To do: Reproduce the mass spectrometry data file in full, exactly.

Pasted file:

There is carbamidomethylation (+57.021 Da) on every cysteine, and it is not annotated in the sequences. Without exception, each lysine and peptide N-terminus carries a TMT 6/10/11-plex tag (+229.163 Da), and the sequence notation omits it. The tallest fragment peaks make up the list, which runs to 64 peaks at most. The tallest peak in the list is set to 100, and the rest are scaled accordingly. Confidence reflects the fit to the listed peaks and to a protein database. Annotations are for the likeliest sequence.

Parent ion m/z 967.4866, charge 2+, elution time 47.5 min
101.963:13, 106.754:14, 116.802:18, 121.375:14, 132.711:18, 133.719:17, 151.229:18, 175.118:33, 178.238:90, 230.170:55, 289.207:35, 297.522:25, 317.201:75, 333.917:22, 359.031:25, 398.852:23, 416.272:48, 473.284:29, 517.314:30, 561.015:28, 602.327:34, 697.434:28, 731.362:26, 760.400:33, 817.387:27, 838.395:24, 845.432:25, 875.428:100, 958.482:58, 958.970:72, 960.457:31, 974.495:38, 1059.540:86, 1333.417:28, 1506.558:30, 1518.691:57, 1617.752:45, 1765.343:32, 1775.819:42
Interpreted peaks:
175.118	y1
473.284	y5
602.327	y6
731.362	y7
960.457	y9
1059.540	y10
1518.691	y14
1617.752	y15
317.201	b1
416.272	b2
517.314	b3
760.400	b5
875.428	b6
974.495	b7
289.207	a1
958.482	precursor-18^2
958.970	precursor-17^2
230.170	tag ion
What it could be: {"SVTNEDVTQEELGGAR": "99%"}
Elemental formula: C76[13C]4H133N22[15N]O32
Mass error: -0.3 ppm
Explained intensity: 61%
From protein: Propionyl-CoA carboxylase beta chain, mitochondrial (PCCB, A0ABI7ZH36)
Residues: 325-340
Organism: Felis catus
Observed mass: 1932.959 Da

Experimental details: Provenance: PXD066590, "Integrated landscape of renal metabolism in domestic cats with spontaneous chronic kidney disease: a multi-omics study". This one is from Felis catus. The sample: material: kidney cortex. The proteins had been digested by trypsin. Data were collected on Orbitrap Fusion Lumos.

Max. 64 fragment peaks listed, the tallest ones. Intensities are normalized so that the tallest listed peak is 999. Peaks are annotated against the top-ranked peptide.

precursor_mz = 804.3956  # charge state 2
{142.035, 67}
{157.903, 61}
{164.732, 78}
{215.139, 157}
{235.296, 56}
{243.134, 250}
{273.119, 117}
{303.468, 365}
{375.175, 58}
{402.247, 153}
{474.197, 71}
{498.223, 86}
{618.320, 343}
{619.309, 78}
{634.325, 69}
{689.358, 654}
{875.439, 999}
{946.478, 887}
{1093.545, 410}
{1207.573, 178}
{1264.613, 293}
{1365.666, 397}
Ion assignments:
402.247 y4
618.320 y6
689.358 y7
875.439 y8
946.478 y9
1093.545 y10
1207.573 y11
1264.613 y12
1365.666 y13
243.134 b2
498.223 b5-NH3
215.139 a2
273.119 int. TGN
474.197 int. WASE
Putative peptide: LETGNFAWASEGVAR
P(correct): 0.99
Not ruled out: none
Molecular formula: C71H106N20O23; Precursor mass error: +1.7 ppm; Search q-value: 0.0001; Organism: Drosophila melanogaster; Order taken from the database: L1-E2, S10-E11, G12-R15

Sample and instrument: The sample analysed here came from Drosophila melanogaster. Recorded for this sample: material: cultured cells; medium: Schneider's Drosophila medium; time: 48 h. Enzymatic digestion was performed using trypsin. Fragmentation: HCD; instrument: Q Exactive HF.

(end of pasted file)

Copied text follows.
There is carbamidomethylation (+57.021 Da) on every cysteine, and it is not annotated in the sequences. Without exception, each lysine and peptide N-terminus carries a TMT 6/10/11-plex tag (+229.163 Da), and the sequence notation omits it. The tallest fragment peaks make up the list, which runs to 64 peaks at most. The tallest peak in the list is set to 100, and the rest are scaled accordingly. Confidence reflects the fit to the listed peaks and to a protein database. Annotations are for the likeliest sequence.

Parent ion m/z 967.4866, charge 2+, elution time 47.5 min
101.963:13, 106.754:14, 116.802:18, 121.375:14, 132.711:18, 133.719:17, 151.229:18, 175.118:33, 178.238:90, 230.170:55, 289.207:35, 297.522:25, 317.201:75, 333.917:22, 359.031:25, 398.852:23, 416.272:48, 473.284:29, 517.314:30, 561.015:28, 602.327:34, 697.434:28, 731.362:26, 760.400:33, 817.387:27, 838.395:24, 845.432:25, 875.428:100, 958.482:58, 958.970:72, 960.457:31, 974.495:38, 1059.540:86, 1333.417:28, 1506.558:30, 1518.691:57, 1617.752:45, 1765.343:32, 1775.819:42
Interpreted peaks:
175.118	y1
473.284	y5
602.327	y6
731.362	y7
960.457	y9
1059.540	y10
1518.691	y14
1617.752	y15
317.201	b1
416.272	b2
517.314	b3
760.400	b5
875.428	b6
974.495	b7
289.207	a1
958.482	precursor-18^2
958.970	precursor-17^2
230.170	tag ion
What it could be: {"SVTNEDVTQEELGGAR": "99%"}
Elemental formula: C76[13C]4H133N22[15N]O32
Mass error: -0.3 ppm
Explained intensity: 61%
From protein: Propionyl-CoA carboxylase beta chain, mitochondrial (PCCB, A0ABI7ZH36)
Residues: 325-340
Organism: Felis catus
Observed mass: 1932.959 Da

Experimental details: Provenance: PXD066590, "Integrated landscape of renal metabolism in domestic cats with spontaneous chronic kidney disease: a multi-omics study". This one is from Felis catus. The sample: material: kidney cortex. The proteins had been digested by trypsin. Data were collected on Orbitrap Fusion Lumos.

Max. 64 fragment peaks listed, the tallest ones. Intensities are normalized so that the tallest listed peak is 999. Peaks are annotated against the top-ranked peptide.

precursor_mz = 804.3956  # charge state 2
{142.035, 67}
{157.903, 61}
{164.732, 78}
{215.139, 157}
{235.296, 56}
{243.134, 250}
{273.119, 117}
{303.468, 365}
{375.175, 58}
{402.247, 153}
{474.197, 71}
{498.223, 86}
{618.320, 343}
{619.309, 78}
{634.325, 69}
{689.358, 654}
{875.439, 999}
{946.478, 887}
{1093.545, 410}
{1207.573, 178}
{1264.613, 293}
{1365.666, 397}
Ion assignments:
402.247 y4
618.320 y6
689.358 y7
875.439 y8
946.478 y9
1093.545 y10
1207.573 y11
1264.613 y12
1365.666 y13
243.134 b2
498.223 b5-NH3
215.139 a2
273.119 int. TGN
474.197 int. WASE
Putative peptide: LETGNFAWASEGVAR
P(correct): 0.99
Not ruled out: none
Molecular formula: C71H106N20O23; Precursor mass error: +1.7 ppm; Search q-value: 0.0001; Organism: Drosophila melanogaster; Order taken from the database: L1-E2, S10-E11, G12-R15

Sample and instrument: The sample analysed here came from Drosophila melanogaster. Recorded for this sample: material: cultured cells; medium: Schneider's Drosophila medium; time: 48 h. Enzymatic digestion was performed using trypsin. Fragmentation: HCD; instrument: Q Exactive HF.